Browsing by Author "Sandenbergh, L."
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- ItemThe adaption of the South Africa sheep industry to new trends in animal breeding and genetics : a review(South African Society for Animal Science, 2014-10-11) Cloete, S. W. P. (Schalk Willem Petrus van der Merwe); Olivier, J. J.; Sandenbergh, L.; Snyman, M. A.The history of sheep breeding research in South Africa can be divided roughly into four eras, namely the research and development phase, the commencement of recording and evaluation, the expansion of recording schemes, and, most recently, the adaptation of schemes to international benchmarks. The most recent era has presented scientists with the greatest challenges, namely the inclusion of genomic breeding values in routine sheep recording and of disease-resistance traits during routine evaluation. The establishment of reference populations for the major South African sheep breeds to estimate genomic breeding values is an immediate challenge. This process may be facilitated by a number of genetic resource flocks that are phenotyped for traits that are not routinely recorded in the national evaluation. A limited number of these animals are also genotyped. There is strong evidence that resistance of sheep to external and internal parasites is heritable, and may be improved by purposeful selection. Efforts should be concentrated on the inclusion of disease resistance traits in national analyses where appropriate. However, seen against the background that South African investment in research is appreciably less than in developed countries, lack of funding and high-capacity manpower may impede rapid progress. There thus seem to be many challenges for future generations of sheep breeding scientists.
- ItemEvaluation of the OvineSNP50 chip for use in four South African sheep breeds : short communication(South African Society for Animal Science, 2016) Sandenbergh, L.; Cloete, S. W. P. (Schalk Willem Petrus van der Merwe); Roodt-Wilding, R.; Snyman, M. A.; Bester-Van Der Merwe, A. E.Relatively rapid and cost-effective genotyping using the OvineSNP50 chip holds great promise for the South African sheep industry and research partners. However, SNP ascertainment bias may influence inferences from the genotyping results of South African sheep breeds. Therefore, samples from Dorper, Namaqua Afrikaner (NA), South African Merino (SA Merino) and South African Mutton Merino (SAMM) were genotyped to determine the utility of the OvineSNP50 chip for these important South African sheep breeds. After quality control measures had been implemented, 85 SA Merino, 20 Dorper, 20 NA and 19 SAMM samples remained, with an average call rate of 99.72%. A total of 49 517 (91.30%) SNPs on the chip met quality control measures and were included in downstream analyses. The NA had the fewest polymorphic loci, 69.20%, while the SAMM, Dorper and SA Merino had between 81.16% and 86.85% polymorphic loci. Most loci of the SA Merino, Dorper and SAMM had a MAF greater than or equal to 0.3. In contrast, the NA exhibited a large number of rare alleles (MAF < 0.1) and a uniform distribution of other loci across the MAF range (0.1 < MAF ≤ 0.5). The NA exhibited the least genetic diversity and had the greatest inbreeding coefficient among the four breeds. The results of the Dorper, SA Merino, and SAMM compare favourably with those of international breeds and thus demonstrate the utility of the OvineSNP50 chip for these breeds. Effects of SNP ascertainment bias, however, could be seen in the number of non-polymorphic loci and MAF distribution of the three commercial breeds in comparison with those of the NA. The implementation of methods to reduce the effect of SNP ascertainment bias and to ensure unbiased interpretation of genotype results should therefore be considered for future studies using OvineSNP50 chip genotype results.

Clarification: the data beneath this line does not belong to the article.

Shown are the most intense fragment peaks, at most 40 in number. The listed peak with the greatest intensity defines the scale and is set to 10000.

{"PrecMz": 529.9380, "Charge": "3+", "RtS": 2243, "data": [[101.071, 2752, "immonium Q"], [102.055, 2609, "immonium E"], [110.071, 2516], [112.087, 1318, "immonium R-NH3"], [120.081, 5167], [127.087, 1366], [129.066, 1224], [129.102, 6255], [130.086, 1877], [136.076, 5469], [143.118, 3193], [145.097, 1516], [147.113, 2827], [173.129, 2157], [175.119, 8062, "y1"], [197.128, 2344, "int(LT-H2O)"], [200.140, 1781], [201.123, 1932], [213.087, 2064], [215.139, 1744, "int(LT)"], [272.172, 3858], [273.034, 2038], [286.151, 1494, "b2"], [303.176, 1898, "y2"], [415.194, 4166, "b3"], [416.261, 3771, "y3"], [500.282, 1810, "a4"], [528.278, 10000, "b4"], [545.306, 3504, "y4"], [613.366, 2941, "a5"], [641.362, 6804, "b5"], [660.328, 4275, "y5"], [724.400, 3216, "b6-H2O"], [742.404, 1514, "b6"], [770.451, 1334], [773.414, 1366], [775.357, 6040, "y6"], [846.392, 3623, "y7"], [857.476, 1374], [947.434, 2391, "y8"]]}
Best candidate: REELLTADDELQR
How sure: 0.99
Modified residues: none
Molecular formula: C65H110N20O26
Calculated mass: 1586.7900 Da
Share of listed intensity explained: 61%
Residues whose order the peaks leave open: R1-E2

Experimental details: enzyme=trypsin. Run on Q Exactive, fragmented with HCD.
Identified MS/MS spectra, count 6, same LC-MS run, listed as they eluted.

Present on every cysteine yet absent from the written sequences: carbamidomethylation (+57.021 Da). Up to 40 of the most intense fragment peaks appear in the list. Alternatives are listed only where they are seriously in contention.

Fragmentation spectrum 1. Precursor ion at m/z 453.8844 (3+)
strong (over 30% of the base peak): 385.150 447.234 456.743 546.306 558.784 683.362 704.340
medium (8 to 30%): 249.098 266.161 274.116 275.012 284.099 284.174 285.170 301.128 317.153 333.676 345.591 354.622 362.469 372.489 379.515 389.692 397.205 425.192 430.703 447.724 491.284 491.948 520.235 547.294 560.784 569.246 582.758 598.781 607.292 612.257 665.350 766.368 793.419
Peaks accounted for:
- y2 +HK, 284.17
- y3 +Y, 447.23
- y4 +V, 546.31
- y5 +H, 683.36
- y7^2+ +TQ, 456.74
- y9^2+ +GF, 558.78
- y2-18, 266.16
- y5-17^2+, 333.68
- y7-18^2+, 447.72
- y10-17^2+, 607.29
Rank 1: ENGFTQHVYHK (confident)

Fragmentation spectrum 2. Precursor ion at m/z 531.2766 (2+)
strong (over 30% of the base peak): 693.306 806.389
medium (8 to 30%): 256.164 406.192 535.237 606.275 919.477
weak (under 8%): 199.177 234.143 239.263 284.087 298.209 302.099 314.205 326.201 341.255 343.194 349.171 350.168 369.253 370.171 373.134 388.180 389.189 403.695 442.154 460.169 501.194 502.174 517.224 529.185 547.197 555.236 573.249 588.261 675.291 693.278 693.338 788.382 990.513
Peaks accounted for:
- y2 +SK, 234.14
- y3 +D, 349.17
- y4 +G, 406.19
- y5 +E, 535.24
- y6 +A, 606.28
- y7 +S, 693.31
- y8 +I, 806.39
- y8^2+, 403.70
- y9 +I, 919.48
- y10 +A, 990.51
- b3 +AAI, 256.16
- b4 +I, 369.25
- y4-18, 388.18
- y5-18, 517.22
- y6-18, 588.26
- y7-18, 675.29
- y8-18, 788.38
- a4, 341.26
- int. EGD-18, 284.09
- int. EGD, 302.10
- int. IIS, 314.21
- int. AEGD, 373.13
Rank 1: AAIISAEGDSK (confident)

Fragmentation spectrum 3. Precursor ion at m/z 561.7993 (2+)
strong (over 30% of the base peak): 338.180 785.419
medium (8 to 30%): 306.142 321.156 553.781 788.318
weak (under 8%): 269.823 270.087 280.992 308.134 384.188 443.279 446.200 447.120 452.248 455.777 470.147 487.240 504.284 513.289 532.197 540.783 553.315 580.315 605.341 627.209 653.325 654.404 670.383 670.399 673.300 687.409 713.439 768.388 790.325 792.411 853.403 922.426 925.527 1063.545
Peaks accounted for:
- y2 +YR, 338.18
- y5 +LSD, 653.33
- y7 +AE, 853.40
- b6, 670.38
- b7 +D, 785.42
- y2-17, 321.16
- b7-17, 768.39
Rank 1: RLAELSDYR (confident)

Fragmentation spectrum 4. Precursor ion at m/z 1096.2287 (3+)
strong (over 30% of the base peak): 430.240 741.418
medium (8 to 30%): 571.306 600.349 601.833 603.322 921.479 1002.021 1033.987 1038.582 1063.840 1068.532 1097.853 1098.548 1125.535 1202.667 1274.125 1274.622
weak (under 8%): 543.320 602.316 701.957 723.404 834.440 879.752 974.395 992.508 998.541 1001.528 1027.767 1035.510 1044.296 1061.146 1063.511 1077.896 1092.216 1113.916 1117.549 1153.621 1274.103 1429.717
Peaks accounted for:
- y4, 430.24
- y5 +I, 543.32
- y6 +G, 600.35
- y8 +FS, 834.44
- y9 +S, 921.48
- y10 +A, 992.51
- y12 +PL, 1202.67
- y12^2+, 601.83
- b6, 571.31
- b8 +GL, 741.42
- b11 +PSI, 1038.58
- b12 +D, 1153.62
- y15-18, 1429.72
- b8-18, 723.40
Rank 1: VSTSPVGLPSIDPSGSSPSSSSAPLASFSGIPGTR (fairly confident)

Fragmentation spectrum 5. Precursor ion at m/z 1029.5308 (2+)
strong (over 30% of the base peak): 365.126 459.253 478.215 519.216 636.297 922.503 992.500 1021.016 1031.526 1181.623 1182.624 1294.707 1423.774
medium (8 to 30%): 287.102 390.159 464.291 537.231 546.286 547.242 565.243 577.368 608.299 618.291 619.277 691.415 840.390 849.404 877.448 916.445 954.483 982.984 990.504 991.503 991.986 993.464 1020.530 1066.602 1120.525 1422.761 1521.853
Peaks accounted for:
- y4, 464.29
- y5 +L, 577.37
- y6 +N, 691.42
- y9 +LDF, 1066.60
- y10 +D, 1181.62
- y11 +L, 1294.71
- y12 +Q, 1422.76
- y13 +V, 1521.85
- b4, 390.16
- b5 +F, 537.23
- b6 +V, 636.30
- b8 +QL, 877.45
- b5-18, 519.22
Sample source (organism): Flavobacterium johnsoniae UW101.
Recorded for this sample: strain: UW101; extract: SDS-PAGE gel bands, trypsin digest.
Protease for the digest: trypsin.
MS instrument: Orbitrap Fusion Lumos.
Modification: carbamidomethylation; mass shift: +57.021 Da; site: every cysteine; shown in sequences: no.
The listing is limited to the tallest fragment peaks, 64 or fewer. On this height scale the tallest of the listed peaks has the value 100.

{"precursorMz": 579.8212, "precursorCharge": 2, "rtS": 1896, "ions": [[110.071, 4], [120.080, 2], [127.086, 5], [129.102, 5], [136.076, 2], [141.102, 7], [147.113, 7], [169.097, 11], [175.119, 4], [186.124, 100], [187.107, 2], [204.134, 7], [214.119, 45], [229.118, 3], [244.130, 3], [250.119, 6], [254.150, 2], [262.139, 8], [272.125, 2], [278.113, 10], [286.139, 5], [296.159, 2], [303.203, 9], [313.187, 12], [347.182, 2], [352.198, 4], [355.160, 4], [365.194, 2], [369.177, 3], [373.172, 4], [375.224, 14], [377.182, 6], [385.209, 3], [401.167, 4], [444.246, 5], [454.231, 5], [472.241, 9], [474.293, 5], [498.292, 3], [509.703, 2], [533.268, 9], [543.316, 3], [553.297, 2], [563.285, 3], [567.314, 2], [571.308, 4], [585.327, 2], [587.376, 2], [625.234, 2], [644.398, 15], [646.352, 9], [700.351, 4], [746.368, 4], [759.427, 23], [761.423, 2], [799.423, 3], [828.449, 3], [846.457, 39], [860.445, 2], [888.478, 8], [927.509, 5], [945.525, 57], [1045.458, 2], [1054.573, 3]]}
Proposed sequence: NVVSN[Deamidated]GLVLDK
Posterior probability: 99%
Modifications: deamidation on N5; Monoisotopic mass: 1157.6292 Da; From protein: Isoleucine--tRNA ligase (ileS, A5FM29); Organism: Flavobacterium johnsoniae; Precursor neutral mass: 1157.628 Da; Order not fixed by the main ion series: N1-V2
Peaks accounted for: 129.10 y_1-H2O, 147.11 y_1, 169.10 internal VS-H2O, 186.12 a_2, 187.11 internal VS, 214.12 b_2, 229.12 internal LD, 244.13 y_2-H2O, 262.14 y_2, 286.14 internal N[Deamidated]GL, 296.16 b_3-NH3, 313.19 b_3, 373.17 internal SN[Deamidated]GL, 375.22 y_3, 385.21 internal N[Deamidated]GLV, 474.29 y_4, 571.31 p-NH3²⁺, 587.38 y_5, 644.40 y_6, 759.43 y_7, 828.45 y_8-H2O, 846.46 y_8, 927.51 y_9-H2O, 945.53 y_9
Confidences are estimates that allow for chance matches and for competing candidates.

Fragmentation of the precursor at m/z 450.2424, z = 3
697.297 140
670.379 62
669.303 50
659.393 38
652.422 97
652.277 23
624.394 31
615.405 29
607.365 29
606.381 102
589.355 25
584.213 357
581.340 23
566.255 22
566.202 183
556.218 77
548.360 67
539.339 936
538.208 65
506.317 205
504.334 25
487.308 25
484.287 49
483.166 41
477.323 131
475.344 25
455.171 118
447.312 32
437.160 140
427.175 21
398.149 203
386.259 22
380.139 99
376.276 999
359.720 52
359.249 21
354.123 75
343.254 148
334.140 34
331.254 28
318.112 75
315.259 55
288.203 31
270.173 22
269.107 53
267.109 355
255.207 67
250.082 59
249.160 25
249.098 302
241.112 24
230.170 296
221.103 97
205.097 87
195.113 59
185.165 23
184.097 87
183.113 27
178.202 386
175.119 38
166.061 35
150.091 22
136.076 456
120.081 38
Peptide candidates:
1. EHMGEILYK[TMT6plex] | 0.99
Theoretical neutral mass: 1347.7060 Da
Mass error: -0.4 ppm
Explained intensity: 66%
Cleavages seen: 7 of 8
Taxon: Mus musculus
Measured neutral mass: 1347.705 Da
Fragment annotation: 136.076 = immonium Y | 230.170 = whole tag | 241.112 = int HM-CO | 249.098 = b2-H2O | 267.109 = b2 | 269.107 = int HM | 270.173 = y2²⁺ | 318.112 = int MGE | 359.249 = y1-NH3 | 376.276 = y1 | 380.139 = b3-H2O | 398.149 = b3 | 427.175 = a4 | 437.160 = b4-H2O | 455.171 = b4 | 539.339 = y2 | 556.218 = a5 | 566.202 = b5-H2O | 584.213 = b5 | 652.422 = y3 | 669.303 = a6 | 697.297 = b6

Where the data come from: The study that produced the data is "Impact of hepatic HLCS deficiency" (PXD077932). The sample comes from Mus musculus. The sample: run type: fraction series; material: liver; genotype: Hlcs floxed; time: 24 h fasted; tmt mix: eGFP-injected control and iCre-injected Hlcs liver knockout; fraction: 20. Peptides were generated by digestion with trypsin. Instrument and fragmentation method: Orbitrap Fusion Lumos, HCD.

- ItemPreliminary genome-wide association study for wet-dry phenotype in smallholder ovine populations in South Africa(South African Society for Animal Science, 2017-04-10) Molotsi, A. H.; Taylor, J. F.; Cloete, S. W. P. (Schalk Willem Petrus van der Merwe); Muchadeyi, F.; Decker, J. E.; Sandenbergh, L.; Dzama, K.The aim of this study was to identify single nucleotide polymorphisms (SNPs) associated with genomic region underlying variation in the binomial reproductive trait ‘wet-dry’ in sheep. The wet-dry phenotype was used to represent the reproductive status of the ewes, divided into two categories, dry (ewes that did not lamb or that lost a lamb) and wet (ewes that had lambed and had at least one suckling lamb). Wet-dry records were obtained from smallholder farmers (n = 176) and Nortier Research Farm (n = 131) for the 2014 breeding season. Ages of the ewes ranged from 1 year to 6+ years. Data from 307 individuals were analysed, of which 172 Dorpers and 4 White Dorpers were from smallholder sheep flocks and 48 Dorpers, 46 Namaqua Afrikaners, 26 South African Mutton Merinos, 4 South African Mutton Merino x Dorper and 7 Dorper x South African Mutton Merino crossbreds were from the research farm. A logistic regression model was fitted to adjust the data for the fixed effects of farm, breed, and age of the ewe and weight at mating as a covariate. Linkage disequilibrium (LD) and inbreeding coefficient were estimated using PLINK. Association analysis was performed using the genome-wide efficient mixed-model association package (GEMMA) to determine whether any significant SNPs were associated with the wet-dry reproductive trait. The wet-dry phenotype differed significantly between the smallholder (0.63 ± 0.04) and research farm flocks (0.79 ± 0.04). Genome-wide LD across all populations was r2 = 0.36. Dorpers from the smallholder flock exhibited rapid LD decay versus the resource ovine populations. Inbreeding levels were also lower for the smallholder flock (4 ± 0.003%) versus the research flock (13 ± 0.008%). No significant SNPs were identified after correction for false discovery rate. The heritability estimate for wet-dry using SNP information was 0.24. This estimate concurs with the literature and indicates the possibility of using genomic selection to improve reproduction in smallholder sheep flocks.